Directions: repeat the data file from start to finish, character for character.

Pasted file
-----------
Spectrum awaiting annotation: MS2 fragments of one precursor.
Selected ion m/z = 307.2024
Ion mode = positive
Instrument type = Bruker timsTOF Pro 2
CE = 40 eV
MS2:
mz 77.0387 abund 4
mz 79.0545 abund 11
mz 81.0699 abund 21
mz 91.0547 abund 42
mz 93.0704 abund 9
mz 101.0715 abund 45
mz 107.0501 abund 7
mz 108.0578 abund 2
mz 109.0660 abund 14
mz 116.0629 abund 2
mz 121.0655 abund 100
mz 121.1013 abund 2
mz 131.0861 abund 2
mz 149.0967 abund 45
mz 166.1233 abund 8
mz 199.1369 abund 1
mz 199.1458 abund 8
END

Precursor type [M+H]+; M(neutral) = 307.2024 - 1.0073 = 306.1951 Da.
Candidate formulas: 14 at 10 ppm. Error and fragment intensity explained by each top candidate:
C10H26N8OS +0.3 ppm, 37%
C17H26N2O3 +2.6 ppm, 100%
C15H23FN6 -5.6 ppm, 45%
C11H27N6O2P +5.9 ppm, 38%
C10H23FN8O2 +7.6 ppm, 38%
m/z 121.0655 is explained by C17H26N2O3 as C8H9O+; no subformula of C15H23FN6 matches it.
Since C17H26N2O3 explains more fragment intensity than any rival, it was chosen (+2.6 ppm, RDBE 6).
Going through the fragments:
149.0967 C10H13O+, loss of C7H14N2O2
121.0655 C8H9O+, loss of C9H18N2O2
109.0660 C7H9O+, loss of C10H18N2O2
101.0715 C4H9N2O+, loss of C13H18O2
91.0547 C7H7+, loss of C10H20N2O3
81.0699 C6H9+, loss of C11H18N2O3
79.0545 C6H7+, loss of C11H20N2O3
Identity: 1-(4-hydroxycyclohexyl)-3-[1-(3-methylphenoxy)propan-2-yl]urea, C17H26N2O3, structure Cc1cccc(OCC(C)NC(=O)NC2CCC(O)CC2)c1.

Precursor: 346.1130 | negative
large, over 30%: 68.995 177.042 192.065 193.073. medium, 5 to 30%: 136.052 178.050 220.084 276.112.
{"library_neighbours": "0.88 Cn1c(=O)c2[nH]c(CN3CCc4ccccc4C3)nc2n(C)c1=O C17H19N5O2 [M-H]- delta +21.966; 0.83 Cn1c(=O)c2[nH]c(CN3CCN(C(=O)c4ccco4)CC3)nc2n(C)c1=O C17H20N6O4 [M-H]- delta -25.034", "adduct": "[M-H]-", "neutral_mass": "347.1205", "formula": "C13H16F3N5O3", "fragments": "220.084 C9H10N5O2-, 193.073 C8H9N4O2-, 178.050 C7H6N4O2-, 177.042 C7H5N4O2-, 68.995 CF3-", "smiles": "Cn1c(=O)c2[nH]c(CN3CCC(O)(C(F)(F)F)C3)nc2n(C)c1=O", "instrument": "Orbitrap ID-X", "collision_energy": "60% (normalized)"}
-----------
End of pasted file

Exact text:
Spectrum awaiting annotation: MS2 fragments of one precursor.
Selected ion m/z = 307.2024
Ion mode = positive
Instrument type = Bruker timsTOF Pro 2
CE = 40 eV
MS2:
mz 77.0387 abund 4
mz 79.0545 abund 11
mz 81.0699 abund 21
mz 91.0547 abund 42
mz 93.0704 abund 9
mz 101.0715 abund 45
mz 107.0501 abund 7
mz 108.0578 abund 2
mz 109.0660 abund 14
mz 116.0629 abund 2
mz 121.0655 abund 100
mz 121.1013 abund 2
mz 131.0861 abund 2
mz 149.0967 abund 45
mz 166.1233 abund 8
mz 199.1369 abund 1
mz 199.1458 abund 8
END

Precursor type [M+H]+; M(neutral) = 307.2024 - 1.0073 = 306.1951 Da.
Candidate formulas: 14 at 10 ppm. Error and fragment intensity explained by each top candidate:
C10H26N8OS +0.3 ppm, 37%
C17H26N2O3 +2.6 ppm, 100%
C15H23FN6 -5.6 ppm, 45%
C11H27N6O2P +5.9 ppm, 38%
C10H23FN8O2 +7.6 ppm, 38%
m/z 121.0655 is explained by C17H26N2O3 as C8H9O+; no subformula of C15H23FN6 matches it.
Since C17H26N2O3 explains more fragment intensity than any rival, it was chosen (+2.6 ppm, RDBE 6).
Going through the fragments:
149.0967 C10H13O+, loss of C7H14N2O2
121.0655 C8H9O+, loss of C9H18N2O2
109.0660 C7H9O+, loss of C10H18N2O2
101.0715 C4H9N2O+, loss of C13H18O2
91.0547 C7H7+, loss of C10H20N2O3
81.0699 C6H9+, loss of C11H18N2O3
79.0545 C6H7+, loss of C11H20N2O3
Identity: 1-(4-hydroxycyclohexyl)-3-[1-(3-methylphenoxy)propan-2-yl]urea, C17H26N2O3, structure Cc1cccc(OCC(C)NC(=O)NC2CCC(O)CC2)c1.

Precursor: 346.1130 | negative
large, over 30%: 68.995 177.042 192.065 193.073. medium, 5 to 30%: 136.052 178.050 220.084 276.112.
{"library_neighbours": "0.88 Cn1c(=O)c2[nH]c(CN3CCc4ccccc4C3)nc2n(C)c1=O C17H19N5O2 [M-H]- delta +21.966; 0.83 Cn1c(=O)c2[nH]c(CN3CCN(C(=O)c4ccco4)CC3)nc2n(C)c1=O C17H20N6O4 [M-H]- delta -25.034", "adduct": "[M-H]-", "neutral_mass": "347.1205", "formula": "C13H16F3N5O3", "fragments": "220.084 C9H10N5O2-, 193.073 C8H9N4O2-, 178.050 C7H6N4O2-, 177.042 C7H5N4O2-, 68.995 CF3-", "smiles": "Cn1c(=O)c2[nH]c(CN3CCC(O)(C(F)(F)F)C3)nc2n(C)c1=O", "instrument": "Orbitrap ID-X", "collision_energy": "60% (normalized)"}